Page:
[Almost at the summit, looking back along the more serious rock wall at right.]


[Summit is in sight!]

 
[Looking east (R) north (C) and west (L) from the summit over Porcupine Creek. Summits include (L to R), Mary Barclay's, Yates, Baldy, Midnight, Midday, Boundary, Porcupine, Tiara and part of Mount Bryant++]

 
[Looking back down the long ridge towards Skogan Peak in the distance. Our long exit via Wasootch Creek at bottom left.]


[Mount McDougall.]


[Old Baldy.]


[Mount Bogart, Ribbon Peak and Mount Sparrowhawk loom above Kananaskis Peak to the west.]


[Looking over Wasootch Peak towards Mount Collembola and Lougheed at distant center.]

 
[A panorama of peaks along the front ranges includes (L to R), Lorette, Skogan, Mary Barclay's and Yates with many others in the background.]


[Midnight and Midday.]


[Tiara looks nice from this side.]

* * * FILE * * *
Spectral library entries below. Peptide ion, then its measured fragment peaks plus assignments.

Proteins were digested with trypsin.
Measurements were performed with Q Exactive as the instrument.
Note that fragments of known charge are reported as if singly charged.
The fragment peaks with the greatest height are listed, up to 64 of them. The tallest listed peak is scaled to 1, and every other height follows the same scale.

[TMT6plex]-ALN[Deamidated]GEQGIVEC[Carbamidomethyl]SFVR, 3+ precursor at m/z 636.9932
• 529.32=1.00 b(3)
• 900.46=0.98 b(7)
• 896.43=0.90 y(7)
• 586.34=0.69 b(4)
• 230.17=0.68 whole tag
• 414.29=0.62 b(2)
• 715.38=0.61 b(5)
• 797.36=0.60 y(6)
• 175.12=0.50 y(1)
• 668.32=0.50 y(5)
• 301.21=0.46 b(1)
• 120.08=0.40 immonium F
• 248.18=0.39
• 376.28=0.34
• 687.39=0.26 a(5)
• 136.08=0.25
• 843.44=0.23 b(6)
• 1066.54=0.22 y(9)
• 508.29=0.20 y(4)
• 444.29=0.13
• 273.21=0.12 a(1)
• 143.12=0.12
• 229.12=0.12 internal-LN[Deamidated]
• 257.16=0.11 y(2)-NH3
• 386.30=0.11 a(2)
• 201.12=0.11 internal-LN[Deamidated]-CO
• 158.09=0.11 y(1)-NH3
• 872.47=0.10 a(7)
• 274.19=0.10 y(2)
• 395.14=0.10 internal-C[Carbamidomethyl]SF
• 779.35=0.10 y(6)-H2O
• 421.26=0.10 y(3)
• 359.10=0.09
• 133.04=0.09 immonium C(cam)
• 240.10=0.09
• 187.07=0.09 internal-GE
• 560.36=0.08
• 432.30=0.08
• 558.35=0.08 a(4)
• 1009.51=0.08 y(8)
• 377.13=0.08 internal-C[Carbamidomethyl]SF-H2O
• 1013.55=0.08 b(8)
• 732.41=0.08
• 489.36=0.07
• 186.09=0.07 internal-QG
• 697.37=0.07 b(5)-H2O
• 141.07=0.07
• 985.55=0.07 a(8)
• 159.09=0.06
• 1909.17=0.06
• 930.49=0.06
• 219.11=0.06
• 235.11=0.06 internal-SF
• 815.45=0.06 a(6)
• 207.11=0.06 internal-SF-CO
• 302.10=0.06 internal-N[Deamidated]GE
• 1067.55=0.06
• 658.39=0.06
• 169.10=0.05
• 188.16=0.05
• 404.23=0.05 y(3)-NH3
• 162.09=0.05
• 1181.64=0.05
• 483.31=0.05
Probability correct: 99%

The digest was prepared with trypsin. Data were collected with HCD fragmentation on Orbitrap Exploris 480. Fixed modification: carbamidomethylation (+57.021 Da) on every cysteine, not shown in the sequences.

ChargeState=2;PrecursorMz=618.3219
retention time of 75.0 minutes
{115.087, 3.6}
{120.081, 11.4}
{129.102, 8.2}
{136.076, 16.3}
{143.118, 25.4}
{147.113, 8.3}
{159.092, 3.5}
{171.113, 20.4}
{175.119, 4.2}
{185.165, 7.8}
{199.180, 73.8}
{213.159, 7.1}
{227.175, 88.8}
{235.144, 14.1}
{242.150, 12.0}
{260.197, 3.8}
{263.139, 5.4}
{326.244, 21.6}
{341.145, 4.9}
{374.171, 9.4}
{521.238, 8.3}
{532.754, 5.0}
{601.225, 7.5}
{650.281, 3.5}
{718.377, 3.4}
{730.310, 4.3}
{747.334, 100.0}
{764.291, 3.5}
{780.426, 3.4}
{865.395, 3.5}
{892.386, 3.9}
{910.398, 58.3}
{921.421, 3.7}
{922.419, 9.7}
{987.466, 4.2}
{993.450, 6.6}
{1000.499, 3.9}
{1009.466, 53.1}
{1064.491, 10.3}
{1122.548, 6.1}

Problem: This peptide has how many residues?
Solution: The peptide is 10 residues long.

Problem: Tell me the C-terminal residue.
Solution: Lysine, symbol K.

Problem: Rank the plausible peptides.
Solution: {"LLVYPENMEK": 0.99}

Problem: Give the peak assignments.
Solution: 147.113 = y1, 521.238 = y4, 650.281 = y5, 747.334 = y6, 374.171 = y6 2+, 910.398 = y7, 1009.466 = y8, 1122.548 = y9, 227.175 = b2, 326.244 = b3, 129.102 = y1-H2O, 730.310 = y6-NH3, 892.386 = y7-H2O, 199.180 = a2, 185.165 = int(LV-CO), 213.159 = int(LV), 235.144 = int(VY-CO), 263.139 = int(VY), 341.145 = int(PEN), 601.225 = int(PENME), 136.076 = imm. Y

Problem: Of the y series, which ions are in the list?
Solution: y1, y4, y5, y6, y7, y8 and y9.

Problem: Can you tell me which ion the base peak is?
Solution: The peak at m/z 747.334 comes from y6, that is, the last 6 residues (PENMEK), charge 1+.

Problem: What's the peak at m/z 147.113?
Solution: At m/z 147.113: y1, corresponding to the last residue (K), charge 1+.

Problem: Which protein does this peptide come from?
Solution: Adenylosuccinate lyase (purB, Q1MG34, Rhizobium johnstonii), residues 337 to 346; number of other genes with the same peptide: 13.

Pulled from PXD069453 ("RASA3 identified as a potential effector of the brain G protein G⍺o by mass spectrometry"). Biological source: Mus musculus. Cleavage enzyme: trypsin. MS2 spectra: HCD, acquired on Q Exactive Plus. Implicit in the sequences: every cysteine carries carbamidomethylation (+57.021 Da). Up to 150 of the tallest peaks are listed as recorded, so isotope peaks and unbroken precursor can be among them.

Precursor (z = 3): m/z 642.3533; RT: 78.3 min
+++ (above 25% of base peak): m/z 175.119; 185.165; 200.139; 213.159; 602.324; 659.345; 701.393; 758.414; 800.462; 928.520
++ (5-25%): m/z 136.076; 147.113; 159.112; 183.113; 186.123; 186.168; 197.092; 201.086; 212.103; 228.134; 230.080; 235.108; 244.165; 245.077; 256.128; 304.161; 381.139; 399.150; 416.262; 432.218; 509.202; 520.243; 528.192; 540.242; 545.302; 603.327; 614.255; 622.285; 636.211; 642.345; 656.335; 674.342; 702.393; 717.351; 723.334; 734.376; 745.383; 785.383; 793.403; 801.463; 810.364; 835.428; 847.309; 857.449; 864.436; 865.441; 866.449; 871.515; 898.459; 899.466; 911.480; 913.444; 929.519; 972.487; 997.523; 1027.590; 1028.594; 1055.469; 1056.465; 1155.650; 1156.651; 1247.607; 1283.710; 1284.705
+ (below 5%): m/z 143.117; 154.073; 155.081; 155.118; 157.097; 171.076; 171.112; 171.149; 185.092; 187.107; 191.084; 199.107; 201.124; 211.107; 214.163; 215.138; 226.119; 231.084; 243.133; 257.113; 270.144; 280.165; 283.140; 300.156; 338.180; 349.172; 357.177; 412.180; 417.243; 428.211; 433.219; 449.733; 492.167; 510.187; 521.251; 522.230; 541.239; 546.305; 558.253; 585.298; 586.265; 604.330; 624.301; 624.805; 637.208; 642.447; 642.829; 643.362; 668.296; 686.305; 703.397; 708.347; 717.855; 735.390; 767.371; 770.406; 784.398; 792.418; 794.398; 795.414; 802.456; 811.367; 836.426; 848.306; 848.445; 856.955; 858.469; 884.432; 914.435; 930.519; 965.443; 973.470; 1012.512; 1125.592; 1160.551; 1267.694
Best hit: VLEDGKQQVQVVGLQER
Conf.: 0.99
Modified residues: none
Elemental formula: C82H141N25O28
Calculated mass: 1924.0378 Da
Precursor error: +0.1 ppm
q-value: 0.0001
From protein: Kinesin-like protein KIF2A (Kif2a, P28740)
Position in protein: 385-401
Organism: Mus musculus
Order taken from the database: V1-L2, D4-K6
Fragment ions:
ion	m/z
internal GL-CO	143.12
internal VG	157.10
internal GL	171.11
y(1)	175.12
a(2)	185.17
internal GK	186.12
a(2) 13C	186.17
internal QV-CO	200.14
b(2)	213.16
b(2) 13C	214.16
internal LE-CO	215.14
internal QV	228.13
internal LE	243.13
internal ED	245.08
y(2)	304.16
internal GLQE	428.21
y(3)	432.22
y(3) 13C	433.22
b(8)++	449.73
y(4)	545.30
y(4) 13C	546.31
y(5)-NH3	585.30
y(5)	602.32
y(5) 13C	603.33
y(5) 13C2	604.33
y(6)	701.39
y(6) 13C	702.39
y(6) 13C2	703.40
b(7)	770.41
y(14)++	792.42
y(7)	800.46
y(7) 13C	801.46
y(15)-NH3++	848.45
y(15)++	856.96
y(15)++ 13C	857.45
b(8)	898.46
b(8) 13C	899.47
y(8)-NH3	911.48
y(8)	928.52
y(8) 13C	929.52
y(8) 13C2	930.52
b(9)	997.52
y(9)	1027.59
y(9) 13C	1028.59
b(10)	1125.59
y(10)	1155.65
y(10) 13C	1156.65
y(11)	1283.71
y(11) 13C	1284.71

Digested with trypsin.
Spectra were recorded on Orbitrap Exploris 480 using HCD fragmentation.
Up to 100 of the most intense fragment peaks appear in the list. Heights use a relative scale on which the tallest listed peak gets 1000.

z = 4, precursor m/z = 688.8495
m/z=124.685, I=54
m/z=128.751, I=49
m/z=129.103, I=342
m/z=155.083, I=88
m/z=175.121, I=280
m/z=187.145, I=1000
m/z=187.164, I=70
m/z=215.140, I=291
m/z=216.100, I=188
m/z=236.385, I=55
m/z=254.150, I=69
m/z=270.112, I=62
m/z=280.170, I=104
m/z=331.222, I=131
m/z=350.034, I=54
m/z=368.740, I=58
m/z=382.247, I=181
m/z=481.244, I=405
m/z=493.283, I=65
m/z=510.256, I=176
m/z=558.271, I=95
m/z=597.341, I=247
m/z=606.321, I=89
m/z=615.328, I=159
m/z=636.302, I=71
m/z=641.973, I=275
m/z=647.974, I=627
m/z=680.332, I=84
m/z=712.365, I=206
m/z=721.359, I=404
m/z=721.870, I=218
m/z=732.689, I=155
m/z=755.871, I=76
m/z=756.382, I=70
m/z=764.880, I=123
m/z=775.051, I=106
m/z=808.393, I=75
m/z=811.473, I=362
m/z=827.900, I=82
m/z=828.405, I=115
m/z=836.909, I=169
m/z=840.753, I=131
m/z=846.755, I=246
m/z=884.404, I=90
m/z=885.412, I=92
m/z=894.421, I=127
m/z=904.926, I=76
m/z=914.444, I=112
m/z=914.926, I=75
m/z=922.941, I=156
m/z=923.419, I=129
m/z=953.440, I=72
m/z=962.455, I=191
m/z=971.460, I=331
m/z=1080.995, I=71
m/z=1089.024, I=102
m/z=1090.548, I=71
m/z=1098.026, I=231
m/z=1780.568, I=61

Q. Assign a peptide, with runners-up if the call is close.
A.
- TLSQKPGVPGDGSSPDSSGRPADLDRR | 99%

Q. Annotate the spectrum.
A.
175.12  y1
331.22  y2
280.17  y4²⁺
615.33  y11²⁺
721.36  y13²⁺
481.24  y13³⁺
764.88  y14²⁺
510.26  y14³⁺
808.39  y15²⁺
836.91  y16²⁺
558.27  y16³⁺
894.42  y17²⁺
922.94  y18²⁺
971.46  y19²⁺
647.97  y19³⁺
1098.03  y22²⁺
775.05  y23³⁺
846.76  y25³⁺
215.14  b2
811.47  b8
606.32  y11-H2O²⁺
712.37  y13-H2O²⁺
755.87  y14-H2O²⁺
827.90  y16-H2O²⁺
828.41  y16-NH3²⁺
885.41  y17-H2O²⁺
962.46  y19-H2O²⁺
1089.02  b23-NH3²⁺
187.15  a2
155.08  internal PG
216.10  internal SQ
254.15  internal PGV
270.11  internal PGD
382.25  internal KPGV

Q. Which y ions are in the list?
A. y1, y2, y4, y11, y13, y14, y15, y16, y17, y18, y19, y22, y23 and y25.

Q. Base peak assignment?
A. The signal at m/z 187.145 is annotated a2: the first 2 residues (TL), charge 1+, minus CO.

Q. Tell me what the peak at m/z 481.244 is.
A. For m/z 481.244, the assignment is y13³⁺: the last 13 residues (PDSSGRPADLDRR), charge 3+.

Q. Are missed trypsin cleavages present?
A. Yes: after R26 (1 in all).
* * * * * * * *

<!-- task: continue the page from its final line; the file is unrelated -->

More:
[Orient Point rises over Yamnuska to the north.]


[Looking far over Heart Mountain towards Saddle Peak and Mount Costigan.]


[The Fairholme Range includes Fable, Townsend, Stenton and Cougar Peak which I stood on yesterday.]

 

For descent I did something I don't usually do - I chose a different route than the ascent one. Why? Two reasons. The first was that I thought an exit via Wasootch Creek would be interesting and the second was that I didn't feel like redoing all the undulations in the ridge again on exit! Essentially I picked the lazy option. wink I also thought there'd be fresh water in the creek and it was a bloody hot day. We could use a fresh refill at this point to be honest. Without further ado I scoped out the alternate return (using a Gaia breadcrumb trail on my iPhone app) down the south end of Wasootch Ridge.

 


[Starting down the south end of the ridge, heading for the obvious break just ahead before we'll cut back to our left to search for easier descent terrain.]